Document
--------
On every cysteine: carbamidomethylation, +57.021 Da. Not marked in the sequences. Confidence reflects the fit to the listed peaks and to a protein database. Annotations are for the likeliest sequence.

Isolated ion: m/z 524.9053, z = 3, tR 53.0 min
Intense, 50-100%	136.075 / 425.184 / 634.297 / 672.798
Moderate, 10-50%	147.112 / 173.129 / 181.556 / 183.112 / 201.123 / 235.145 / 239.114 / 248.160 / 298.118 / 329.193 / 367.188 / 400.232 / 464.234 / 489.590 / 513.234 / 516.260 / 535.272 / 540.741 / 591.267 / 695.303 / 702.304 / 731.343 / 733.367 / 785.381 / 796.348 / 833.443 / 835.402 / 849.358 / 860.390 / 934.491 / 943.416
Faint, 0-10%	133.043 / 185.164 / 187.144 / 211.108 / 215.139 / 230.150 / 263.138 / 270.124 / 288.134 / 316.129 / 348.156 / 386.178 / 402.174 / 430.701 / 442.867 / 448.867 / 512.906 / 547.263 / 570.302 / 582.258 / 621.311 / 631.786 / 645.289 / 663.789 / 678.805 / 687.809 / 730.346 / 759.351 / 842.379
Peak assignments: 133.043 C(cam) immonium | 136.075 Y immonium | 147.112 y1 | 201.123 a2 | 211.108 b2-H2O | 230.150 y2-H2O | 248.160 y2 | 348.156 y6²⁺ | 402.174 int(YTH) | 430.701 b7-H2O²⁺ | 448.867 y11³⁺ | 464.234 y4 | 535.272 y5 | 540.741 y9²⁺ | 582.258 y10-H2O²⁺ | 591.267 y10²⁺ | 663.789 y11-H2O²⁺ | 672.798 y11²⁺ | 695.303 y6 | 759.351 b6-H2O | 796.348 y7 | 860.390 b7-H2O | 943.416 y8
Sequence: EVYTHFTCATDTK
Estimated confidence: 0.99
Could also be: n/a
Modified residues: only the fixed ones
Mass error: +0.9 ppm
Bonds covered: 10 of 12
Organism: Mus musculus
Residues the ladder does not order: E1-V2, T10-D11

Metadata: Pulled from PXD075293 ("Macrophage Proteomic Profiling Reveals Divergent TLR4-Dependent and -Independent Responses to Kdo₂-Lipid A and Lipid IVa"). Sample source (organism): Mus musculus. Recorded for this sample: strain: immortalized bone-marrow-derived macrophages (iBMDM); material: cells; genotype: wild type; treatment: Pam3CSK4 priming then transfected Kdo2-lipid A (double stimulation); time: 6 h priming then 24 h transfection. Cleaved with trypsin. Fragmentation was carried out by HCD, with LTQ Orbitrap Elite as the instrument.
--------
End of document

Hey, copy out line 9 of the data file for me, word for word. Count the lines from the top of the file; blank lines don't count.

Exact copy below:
Could also be: n/a